My thought would be that if  you cultured to a yogurt like state for multiple times you should end up with something safe to eat.

Also raw milk farms are tested every few weeks for bad stuff so if you made cheese that is aged over 60 days you will hear about any recalls  before it is time to eat .

Another point is that more people get sick and die  by a factor of 10 from cured meats  than from raw milk ,and we still put salami on our pizza and smile as we give it to our children

 and your way more likely to get hurt driving to the store to get your raw milk than drinking it .

The point I am trying to make here is the the human brain is not rational when it comes to saftey , things we do often and don't get hurt that are dangerous and rationalized as safe and things we very rarely do and hear about some one dieing from cause us fear.

Not to say we should not talk about the risks just keep them in proportion to our daily risk quota

Bugs are everywhere good and bad and most science now no longer believes the "Pasture theory " of 1 bug and your sick , they now feel it takes an over load of bad bugs and an immune system that is not prepared and or run down  for there to be disease / sickness.

And I have to say that when I drink raw milk I get that little voice in the back of my head that says take care it could be dangerous , but I just smile drink my milk and reach for my car keys .

Offline TimT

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Re: Capturing cheese cultures in the wild!
« Reply #52 on: June 21, 2015, 05:31:16 AM »
Okay, I've made my first cheese from these cultures today!

I loosely followed a Jack recipe in Mary Karlin's book but because it included thermophilic culture as well as meso I had to heat the curds up more to give the heat-loving cultures a chance to really get working.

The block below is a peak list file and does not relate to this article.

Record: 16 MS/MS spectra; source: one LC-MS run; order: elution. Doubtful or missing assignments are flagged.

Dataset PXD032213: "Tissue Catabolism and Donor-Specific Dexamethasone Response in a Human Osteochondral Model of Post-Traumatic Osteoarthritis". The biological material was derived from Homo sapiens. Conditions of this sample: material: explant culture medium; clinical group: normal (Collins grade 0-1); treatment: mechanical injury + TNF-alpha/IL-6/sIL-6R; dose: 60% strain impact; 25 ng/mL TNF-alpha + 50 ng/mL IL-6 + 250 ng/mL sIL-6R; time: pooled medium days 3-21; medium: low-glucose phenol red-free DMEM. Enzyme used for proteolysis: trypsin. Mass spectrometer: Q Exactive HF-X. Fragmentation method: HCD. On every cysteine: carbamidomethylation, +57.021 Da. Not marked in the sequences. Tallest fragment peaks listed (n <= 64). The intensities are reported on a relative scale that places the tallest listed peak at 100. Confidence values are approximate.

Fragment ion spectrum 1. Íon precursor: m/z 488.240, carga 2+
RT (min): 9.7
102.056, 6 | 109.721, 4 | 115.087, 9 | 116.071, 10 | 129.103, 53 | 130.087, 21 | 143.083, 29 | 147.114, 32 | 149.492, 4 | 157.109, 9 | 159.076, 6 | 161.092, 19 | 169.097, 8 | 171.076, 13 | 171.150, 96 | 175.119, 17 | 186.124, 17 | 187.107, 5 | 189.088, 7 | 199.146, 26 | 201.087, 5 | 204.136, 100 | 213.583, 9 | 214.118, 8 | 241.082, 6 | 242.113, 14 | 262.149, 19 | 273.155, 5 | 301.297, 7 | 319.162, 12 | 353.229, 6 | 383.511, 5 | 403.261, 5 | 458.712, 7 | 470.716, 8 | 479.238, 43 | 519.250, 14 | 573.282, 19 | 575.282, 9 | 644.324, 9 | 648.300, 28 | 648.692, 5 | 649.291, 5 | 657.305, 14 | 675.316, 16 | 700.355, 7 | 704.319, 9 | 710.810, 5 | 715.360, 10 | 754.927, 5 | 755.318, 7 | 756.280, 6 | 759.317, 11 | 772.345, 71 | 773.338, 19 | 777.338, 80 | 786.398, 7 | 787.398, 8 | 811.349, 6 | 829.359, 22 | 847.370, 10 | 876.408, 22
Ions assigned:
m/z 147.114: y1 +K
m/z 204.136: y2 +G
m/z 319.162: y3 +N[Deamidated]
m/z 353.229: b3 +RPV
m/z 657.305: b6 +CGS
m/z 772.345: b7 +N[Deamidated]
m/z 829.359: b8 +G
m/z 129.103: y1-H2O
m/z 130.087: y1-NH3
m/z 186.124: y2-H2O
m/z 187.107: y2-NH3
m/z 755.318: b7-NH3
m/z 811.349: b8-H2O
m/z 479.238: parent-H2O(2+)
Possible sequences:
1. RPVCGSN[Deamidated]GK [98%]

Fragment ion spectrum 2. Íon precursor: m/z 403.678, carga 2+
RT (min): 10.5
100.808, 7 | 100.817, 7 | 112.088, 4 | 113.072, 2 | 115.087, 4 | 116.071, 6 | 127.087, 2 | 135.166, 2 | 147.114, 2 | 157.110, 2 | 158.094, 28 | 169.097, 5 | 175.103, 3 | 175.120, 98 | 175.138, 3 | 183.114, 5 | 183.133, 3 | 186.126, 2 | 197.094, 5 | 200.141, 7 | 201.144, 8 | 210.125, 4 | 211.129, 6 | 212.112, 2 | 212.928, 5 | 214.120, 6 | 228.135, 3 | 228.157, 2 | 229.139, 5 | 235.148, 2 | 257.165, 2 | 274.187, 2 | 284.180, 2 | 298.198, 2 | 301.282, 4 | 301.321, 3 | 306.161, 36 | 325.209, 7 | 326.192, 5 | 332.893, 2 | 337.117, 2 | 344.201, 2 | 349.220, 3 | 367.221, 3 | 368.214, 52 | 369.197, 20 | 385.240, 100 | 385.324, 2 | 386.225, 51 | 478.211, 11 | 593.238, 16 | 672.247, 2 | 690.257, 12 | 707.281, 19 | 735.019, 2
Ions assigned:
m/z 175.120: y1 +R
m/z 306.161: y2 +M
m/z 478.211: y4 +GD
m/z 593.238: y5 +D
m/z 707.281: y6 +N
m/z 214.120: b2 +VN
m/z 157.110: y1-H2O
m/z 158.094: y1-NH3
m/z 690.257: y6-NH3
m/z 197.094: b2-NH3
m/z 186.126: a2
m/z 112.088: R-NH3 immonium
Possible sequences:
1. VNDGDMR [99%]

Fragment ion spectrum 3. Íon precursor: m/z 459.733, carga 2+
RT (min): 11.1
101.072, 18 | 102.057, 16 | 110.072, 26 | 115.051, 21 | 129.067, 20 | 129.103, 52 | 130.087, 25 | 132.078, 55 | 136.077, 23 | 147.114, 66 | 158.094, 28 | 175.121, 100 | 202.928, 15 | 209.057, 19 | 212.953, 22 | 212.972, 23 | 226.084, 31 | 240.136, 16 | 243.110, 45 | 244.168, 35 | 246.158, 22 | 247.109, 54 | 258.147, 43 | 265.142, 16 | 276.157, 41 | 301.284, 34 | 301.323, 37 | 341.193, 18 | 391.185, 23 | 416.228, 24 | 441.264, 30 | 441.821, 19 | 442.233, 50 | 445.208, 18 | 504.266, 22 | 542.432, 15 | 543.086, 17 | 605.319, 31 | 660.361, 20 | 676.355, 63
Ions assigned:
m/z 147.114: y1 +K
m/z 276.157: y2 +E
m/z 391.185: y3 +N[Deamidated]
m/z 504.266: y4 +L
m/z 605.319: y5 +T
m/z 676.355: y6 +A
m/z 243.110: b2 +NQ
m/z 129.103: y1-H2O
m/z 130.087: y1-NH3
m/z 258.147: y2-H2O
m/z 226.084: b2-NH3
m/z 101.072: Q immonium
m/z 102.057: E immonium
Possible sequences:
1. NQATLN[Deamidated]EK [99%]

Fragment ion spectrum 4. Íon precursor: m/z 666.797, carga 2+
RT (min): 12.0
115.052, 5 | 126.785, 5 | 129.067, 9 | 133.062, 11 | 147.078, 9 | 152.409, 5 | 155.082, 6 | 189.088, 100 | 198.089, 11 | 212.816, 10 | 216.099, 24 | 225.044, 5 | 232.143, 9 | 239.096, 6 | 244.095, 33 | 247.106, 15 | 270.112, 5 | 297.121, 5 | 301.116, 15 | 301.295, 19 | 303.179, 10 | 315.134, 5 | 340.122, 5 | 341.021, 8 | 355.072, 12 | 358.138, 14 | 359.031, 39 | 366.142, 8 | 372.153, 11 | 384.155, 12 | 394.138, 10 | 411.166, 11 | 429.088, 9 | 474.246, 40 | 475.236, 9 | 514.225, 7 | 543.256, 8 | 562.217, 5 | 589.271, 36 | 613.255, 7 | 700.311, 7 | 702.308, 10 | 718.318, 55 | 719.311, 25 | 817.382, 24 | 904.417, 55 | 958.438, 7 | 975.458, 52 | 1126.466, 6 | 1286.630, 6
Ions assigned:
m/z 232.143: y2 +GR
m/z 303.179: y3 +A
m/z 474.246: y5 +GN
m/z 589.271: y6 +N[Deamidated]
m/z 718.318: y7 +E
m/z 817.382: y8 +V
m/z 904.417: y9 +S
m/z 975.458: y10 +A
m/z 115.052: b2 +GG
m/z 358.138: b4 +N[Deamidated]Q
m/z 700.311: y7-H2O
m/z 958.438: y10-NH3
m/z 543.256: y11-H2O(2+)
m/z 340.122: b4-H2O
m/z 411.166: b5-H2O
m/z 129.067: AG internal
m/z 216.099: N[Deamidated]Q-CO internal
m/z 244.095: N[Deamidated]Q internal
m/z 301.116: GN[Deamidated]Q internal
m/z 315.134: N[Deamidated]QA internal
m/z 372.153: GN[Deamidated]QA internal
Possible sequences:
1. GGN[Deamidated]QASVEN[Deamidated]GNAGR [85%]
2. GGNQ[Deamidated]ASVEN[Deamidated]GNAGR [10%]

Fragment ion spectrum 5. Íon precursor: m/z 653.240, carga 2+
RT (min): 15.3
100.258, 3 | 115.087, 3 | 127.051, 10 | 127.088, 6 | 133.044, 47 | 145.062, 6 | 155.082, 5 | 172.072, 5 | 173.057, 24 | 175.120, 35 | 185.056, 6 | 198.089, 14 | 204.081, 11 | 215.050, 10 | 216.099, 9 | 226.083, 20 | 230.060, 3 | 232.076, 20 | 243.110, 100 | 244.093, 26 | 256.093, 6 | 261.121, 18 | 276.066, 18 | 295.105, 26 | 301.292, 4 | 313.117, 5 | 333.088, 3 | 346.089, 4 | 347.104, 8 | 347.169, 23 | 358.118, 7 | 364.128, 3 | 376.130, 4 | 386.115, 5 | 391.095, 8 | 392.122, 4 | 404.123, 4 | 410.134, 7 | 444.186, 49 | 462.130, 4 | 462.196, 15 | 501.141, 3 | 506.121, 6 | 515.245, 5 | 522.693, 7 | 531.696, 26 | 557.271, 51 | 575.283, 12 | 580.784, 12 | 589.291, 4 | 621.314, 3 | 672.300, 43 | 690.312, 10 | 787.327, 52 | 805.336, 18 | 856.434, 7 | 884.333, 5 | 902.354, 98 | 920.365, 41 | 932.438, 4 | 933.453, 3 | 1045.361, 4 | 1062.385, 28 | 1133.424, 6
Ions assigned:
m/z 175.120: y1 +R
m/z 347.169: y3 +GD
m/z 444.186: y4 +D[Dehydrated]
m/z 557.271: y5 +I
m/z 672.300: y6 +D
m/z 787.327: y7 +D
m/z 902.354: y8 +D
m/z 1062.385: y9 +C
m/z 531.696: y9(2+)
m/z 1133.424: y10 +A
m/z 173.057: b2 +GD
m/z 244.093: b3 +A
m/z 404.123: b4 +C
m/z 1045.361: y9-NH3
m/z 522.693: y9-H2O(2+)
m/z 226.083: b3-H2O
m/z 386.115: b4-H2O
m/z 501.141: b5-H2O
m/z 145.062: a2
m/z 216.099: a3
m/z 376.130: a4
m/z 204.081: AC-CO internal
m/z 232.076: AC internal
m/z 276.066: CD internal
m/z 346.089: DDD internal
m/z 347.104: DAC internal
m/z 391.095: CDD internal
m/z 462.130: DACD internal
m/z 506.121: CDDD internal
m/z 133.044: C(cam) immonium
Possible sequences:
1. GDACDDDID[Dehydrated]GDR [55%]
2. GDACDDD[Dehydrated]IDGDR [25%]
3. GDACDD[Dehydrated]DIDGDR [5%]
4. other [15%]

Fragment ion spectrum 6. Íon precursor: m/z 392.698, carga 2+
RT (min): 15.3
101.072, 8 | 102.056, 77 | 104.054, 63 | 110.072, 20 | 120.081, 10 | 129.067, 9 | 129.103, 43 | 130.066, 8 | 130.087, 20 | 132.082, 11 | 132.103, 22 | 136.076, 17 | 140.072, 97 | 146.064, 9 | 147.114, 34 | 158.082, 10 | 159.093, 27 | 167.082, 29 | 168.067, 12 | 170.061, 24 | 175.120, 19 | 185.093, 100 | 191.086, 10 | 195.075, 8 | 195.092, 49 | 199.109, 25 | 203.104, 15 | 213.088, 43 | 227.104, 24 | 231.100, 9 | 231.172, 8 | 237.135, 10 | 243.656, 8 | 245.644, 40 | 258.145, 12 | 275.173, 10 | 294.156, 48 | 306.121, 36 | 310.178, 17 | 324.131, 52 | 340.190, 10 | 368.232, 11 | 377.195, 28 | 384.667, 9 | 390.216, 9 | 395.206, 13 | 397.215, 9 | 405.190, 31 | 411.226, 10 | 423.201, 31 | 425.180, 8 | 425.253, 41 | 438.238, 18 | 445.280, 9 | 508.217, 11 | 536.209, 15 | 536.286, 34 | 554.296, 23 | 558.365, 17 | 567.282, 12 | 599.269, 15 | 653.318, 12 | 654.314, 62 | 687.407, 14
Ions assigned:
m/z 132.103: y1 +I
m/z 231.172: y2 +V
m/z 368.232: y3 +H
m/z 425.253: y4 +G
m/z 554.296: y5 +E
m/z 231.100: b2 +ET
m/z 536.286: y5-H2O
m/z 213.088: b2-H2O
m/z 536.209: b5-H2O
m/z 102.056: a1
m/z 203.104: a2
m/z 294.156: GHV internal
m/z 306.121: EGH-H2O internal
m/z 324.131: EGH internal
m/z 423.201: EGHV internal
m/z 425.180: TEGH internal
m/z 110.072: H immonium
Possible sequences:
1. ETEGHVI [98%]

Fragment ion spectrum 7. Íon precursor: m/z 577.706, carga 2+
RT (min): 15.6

I was also a lazy bastard with the cheese and it had extended curdling time (about 1 hr), extended cooking time, etc.

So basically I reckon it'll be a wee bit more acidic than Jack cheeses normally are. I think this is probably advisable for a first run with wild cultures anyway, as it'll act as added protection against any other nasties that might come in the milk.

I've had a taste of both of the cultures and the curds and they've got a pleasant mild yoghurty taste. Nothing like the harsh metallic zing some cultures will have (our house yoghurt, villi, which I use for most of my cheeses, had this metallic zing when we first started it off but it's lost it now - not sure why). The thermo curdled VERY strongly - I wonder if this is because some rennet enzymes were in the milk and worked better at higher temps? The meso had a less even clabber, and the curdling seemed a bit uneven. But then I did shift the jar several times during culturing....

I guess both my yoghurt samples have plenty meso and thermo cultures ready, but I don't have room for three yoghurt/cheese cultures in the fridge! So maybe I'll keep the thermophilic - I need a thermo; and when I made it it would have gone through several 'cool' patches where the meso cultures could have established themselves anyway. And the meso did seem to take longer and had less impressive results. So I might chuck it, sadly.

Of course there's always the chance I've ingested some unnaturally cultured beast and if you're reading this, I'm already dead. Tell my wife I love her! The needs of the many outweigh the needs of the few! And all that XXXX! But yeah. I think I've just got a plain bog standard yoghurt and all the scare stories we've been telling one another weren't true after all.